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Women on the Move: Migration, Care Work and Health

Organized by Global Health Centre at the Graduate Institute and World Health Organization (WHO)

November 21
6:30 PM – 7:30 PM
Auditorium 2, Maison de la Paix
Geneva, Switzerland




Photo Courtesy: Global Health Centre at the Graduate Institute


Migrant women care workers act as a cushion for states lacking adequate public provision for long-term care, particularly for older people and the sick. Together with the rising demographic dependency ratios and female labor force participation, aging in late industrial and middle-income economies is leading to care deficits worldwide. WHO has produced a new analytical report on this population group, collating evidence across sectors and covering countries that send and receive large numbers of migrant women working in the care sector.

This event will present the report and its findings and key messages on the state of evidence on this population group, the work they do and the lives they lead, the emergence of global care chains and transnational families, as well as the legal and policy frameworks which affect their lives, and what needs to change.

The high-level panelists include:

1) Dr Tedros Adhanom Ghebreyesus, Director-General, World Health Organization
2) Ambassador Laura Thompson,  Deputy Director General, International Organization for Migration
3) Kate Gilmore, United Nations Deputy High Commissioner for Human Rights
4) Dr Princess Nothemba Simelela, Assistant Director General, Family, Women’s and Children’s Health Cluster, World Health Organization
5) Bernhard Schwartländer, Chef de Cabinet, World Health Organization
6) Dr Alan Ludowyke, Director, International Health, Ministry of Health, Nutrition and Indigenous Medicine, Sri Lanka
7) Dr Ilona Kickbusch, Director, Global Health Centre, Graduate Institute
8) Dr Veronica Magar, Gender, Equity and Rights Team Leader, World Health Organization


Organized by
Global Health Centre at the Graduate Institute 

September 4-6
Geneva, Switzerland
(Application Deadline – August)


Many different forms of migration exist and human mobility shapes global health, impacting on domestic and foreign poli­cies of sending, transition and receiving countries. The health of migrants is influenced by these different policies and legal frameworks but also by the practices surrounding migration. Yet, the act of migration alone does not cause any disease. Rather, the socioeconomic, political, cultural and environmen­tal conditions connected to the act of migration can impact on health and the vulnerability to disease. National health systems are often put under pressure to respond to large-scale movements and diplomacy comes into play to find cross-border, collective solutions. Health can serve as an entry point for these diplomatic actions and new governance mechanisms need to be negotiated to respond appropriately to migration crises.

Yet, the migration crisis interfaces with other crises, such as the ecological, financial, humanitarian, and health security crisis. This complexity requires a new awareness but also a fast response that recognises the synergies between them and addresses the distribution of power, money and resources. Decisive political action is needed to save lives, protect people and preserve dignity.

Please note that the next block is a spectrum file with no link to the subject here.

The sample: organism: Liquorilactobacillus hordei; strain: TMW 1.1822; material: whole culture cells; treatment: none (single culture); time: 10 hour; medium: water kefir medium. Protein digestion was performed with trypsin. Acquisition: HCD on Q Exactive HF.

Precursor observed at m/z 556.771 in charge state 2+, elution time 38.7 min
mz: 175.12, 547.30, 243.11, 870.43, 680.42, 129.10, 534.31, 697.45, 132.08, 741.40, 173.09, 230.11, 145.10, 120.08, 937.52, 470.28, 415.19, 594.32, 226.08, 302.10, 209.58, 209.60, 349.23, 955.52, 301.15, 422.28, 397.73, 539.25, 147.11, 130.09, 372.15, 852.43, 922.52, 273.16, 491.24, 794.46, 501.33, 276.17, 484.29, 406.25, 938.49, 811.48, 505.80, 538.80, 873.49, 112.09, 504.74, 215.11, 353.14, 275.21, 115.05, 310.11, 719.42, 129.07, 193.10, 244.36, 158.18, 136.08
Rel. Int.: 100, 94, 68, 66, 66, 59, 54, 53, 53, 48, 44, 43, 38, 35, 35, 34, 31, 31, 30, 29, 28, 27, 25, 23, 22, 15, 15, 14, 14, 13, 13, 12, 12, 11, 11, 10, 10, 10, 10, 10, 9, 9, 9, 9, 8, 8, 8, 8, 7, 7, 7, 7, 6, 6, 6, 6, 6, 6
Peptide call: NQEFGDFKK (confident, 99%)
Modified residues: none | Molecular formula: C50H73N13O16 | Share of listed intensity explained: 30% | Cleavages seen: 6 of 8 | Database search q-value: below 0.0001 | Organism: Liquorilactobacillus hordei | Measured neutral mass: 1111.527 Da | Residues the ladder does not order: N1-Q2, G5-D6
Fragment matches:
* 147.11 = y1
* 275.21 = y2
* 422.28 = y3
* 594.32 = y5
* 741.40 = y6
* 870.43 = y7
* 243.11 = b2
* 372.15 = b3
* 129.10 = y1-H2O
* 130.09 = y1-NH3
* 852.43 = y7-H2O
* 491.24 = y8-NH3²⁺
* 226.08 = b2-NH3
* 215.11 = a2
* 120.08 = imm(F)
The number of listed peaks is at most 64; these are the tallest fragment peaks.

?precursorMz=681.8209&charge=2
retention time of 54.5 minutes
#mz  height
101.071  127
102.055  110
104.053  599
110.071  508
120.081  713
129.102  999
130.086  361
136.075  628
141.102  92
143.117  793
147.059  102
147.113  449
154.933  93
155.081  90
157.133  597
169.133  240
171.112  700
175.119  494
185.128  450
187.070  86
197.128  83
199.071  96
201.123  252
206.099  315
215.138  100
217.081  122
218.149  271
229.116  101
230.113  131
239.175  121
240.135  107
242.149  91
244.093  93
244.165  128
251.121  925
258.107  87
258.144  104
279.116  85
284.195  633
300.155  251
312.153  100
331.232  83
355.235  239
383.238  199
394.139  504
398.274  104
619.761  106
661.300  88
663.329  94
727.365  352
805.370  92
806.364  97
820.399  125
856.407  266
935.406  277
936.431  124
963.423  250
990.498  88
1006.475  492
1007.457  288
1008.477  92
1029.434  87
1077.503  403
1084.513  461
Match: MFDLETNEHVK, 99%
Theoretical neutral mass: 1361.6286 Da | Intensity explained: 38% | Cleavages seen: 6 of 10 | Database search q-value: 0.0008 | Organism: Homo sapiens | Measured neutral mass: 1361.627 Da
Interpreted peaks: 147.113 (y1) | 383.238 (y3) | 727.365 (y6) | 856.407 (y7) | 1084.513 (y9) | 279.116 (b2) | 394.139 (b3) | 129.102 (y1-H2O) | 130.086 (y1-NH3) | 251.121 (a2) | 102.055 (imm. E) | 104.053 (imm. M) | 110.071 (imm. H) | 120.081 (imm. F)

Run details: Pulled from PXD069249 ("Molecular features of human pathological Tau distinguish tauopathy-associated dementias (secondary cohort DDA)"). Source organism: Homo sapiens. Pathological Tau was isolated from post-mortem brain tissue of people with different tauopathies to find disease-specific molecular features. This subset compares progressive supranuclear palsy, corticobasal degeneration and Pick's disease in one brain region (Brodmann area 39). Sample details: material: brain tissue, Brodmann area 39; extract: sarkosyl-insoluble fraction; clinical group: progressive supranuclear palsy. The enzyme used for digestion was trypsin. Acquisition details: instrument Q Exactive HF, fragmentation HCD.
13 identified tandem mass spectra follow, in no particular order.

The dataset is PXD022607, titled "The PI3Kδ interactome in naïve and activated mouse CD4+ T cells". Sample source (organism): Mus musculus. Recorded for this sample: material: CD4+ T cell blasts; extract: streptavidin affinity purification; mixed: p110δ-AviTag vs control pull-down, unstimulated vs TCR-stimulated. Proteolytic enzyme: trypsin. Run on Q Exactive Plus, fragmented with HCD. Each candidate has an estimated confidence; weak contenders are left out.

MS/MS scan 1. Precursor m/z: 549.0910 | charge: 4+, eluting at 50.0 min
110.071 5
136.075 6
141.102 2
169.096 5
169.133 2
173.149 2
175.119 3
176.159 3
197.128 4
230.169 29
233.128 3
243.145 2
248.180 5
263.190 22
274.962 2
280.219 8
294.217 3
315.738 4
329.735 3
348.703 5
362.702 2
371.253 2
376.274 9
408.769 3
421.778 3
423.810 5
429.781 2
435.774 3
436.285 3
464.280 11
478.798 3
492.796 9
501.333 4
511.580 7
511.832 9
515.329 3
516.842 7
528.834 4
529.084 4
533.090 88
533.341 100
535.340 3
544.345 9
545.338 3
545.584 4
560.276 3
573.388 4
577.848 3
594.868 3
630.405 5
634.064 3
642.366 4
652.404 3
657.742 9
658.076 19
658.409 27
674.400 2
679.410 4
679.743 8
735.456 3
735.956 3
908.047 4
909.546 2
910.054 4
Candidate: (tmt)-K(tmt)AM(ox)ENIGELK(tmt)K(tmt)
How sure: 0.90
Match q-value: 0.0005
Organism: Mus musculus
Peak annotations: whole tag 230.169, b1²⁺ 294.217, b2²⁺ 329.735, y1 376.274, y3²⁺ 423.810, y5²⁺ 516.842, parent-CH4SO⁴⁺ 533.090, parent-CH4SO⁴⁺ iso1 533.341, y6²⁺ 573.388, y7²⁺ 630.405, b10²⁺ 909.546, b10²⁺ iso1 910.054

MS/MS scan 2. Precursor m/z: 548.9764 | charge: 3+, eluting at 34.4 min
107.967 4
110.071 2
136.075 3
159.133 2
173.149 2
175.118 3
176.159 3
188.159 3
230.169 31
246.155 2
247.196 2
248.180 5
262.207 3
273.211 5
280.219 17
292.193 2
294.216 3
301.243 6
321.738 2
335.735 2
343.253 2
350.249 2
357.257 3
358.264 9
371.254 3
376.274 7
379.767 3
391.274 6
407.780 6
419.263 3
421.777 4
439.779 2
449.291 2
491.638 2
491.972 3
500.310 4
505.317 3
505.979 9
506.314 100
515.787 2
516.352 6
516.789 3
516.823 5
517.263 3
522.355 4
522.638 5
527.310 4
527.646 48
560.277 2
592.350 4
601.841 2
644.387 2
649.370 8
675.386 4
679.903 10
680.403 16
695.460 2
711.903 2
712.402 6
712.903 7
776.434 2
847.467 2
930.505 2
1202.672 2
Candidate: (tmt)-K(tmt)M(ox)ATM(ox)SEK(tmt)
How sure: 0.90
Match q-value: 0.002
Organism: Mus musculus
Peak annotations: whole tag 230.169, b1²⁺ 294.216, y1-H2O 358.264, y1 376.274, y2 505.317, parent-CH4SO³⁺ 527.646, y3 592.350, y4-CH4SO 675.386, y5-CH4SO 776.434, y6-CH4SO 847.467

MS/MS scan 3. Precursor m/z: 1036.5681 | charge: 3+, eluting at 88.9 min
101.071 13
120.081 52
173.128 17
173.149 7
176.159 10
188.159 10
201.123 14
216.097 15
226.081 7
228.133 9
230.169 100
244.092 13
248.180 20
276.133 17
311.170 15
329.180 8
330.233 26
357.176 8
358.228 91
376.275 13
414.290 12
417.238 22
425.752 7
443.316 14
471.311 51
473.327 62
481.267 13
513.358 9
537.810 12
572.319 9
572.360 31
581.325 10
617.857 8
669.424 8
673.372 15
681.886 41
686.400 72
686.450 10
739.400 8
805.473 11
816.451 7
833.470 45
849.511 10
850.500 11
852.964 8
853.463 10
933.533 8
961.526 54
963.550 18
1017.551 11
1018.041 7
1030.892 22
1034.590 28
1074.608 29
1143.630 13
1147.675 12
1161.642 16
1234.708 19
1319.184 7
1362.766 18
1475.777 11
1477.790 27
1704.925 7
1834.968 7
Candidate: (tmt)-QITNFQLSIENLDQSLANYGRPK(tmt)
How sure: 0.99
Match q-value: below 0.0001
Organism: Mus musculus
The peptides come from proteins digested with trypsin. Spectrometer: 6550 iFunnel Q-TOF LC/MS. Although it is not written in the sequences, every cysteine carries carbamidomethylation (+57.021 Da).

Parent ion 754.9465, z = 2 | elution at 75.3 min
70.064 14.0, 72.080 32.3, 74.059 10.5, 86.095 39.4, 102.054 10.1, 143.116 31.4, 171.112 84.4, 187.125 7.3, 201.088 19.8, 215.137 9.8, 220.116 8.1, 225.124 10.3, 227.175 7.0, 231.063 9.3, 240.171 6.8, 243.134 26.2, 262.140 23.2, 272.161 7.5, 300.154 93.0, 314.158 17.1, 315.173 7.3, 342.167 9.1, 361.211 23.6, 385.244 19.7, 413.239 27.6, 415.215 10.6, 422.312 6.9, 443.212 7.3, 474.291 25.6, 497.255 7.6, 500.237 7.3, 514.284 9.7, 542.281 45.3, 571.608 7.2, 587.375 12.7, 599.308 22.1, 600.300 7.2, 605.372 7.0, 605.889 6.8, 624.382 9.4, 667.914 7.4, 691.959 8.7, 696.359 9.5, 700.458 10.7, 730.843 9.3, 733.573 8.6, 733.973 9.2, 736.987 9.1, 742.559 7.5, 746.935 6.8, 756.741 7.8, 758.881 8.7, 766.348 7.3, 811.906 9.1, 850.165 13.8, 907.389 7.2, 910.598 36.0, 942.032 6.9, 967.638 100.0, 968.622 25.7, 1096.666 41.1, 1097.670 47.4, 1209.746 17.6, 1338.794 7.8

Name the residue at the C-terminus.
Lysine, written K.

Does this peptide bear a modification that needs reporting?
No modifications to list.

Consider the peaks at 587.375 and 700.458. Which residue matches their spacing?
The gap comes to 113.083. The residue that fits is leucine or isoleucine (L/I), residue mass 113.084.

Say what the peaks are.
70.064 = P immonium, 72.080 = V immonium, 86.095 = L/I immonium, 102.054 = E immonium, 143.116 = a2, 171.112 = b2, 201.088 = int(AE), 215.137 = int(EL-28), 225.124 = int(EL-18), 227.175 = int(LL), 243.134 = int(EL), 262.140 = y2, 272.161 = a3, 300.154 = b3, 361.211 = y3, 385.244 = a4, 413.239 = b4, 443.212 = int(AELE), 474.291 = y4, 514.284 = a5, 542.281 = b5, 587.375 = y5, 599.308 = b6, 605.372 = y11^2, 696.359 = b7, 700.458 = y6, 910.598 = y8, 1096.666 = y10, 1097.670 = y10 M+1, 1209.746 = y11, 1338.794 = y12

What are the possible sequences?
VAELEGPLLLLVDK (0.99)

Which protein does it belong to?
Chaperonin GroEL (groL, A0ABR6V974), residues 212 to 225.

Global Migration of HIV/AIDS

AIDS 2012 in Washington, D.C., is still a year away but a session at IAS 2011 brought to mind why the location of next year’s conference is so significant. It’s been 22 years since the U.S. hosted the conference, in San Francisco in 1990.  When President Obama lifted national entry restrictions for people with HIV that paved the way for organizers to bring IAS back to the United States.

Discriminatory policies, stigma and criminalization are just a few of the challenges facing HIV-positive migrants worldwide and those who face particular risk for infection. Migrants in Asia, Latin America and sub-Saharan Africa struggle with unique regional issues but they share common obstacles.  Whether people migrant voluntarily in search of economic opportunity or are displaced by military conflicts or natural disasters they encounter significant barriers in accessing health services.  Women are especially vulnerable when they suffer sexual violence, are forced into sex work for economic survival or have sex with men who have multiple partners. 

Security rather than human rights has been the focus in dealing with HIV/AIDS and migrant populations.  But as Rosilyne Borland of the International Organization for Migration pointed out, migration health is not the same as border health. Adopting mult-sectoral strategies to address migrant health and training migrants to be community health workers and peer educators were some of the responses identified as effective ways to address this critical distinction.

The focus away from security and toward human rights may shift with language in the latest political declaration on HIV/AIDS that came out of last month’s UN High-Level Meeting in New York.  The document calls for a commitment to address “the vulnerabilities experienced by migrant and mobile populations and support their access to HIV prevention, care, treatment and support.”  It also calls for a commitment of financial resources and evidence-based prevention measures to ensure that particular attention is paid to migrants and people affected by humanitarian emergencies among other key groups.